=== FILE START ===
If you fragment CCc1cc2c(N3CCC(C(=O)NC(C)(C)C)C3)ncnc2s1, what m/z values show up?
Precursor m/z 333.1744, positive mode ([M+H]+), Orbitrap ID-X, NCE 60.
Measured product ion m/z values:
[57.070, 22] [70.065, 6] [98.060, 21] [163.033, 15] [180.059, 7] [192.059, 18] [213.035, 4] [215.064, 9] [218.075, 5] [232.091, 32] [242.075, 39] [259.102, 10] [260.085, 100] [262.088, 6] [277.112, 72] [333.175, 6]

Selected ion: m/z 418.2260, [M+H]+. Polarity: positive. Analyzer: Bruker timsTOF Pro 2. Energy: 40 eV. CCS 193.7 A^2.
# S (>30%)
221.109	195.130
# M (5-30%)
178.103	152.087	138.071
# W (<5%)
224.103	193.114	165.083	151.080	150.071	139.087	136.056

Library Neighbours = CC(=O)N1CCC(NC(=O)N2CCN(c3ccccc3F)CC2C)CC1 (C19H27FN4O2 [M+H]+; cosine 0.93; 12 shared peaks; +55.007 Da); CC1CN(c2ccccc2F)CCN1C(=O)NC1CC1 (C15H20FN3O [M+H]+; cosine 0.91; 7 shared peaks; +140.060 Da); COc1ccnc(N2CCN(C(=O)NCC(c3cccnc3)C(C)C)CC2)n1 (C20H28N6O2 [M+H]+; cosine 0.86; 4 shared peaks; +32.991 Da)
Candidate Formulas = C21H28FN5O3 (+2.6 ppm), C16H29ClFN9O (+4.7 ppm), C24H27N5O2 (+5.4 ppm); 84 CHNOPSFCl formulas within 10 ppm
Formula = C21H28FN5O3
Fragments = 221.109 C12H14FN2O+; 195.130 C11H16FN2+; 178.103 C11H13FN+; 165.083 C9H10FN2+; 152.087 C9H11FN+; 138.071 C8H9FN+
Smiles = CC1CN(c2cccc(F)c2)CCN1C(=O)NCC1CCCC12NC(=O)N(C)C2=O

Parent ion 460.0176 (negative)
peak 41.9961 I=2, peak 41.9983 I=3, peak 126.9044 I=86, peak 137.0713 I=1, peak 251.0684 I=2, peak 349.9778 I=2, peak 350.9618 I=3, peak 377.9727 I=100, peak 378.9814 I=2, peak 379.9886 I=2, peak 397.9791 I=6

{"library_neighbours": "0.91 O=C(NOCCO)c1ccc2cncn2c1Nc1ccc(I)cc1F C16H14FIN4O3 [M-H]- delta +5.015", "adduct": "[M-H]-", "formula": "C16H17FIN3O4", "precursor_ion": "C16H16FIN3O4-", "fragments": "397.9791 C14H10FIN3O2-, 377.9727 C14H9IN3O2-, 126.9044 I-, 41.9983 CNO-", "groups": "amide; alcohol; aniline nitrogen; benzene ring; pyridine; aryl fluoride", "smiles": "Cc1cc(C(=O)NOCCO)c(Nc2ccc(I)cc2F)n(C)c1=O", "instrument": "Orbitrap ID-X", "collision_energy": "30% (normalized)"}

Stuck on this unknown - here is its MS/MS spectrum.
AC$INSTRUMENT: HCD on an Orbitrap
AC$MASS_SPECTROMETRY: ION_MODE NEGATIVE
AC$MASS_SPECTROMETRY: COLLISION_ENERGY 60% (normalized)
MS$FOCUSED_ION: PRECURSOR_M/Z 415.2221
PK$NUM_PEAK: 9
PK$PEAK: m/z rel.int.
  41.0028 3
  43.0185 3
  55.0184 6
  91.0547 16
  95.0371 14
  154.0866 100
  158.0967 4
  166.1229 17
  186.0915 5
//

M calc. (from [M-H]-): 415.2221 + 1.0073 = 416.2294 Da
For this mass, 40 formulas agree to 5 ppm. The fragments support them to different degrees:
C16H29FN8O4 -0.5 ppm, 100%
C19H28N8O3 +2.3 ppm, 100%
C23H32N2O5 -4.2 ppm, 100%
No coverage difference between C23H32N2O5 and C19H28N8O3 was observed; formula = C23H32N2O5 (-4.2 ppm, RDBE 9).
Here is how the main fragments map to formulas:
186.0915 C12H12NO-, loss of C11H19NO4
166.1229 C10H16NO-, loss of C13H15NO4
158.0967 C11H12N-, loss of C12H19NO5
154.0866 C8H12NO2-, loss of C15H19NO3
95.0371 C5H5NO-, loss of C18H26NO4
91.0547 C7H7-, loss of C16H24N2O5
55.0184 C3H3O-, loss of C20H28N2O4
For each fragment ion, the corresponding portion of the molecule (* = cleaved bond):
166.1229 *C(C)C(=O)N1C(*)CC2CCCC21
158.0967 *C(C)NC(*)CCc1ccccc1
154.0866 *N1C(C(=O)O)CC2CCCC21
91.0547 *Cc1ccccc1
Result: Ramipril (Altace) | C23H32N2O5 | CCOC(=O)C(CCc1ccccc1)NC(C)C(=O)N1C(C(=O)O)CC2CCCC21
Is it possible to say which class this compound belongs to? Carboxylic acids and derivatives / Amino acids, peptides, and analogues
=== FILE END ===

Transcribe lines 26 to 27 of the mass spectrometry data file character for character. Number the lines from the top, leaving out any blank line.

PK$PEAK: m/z rel.int.
  41.0028 3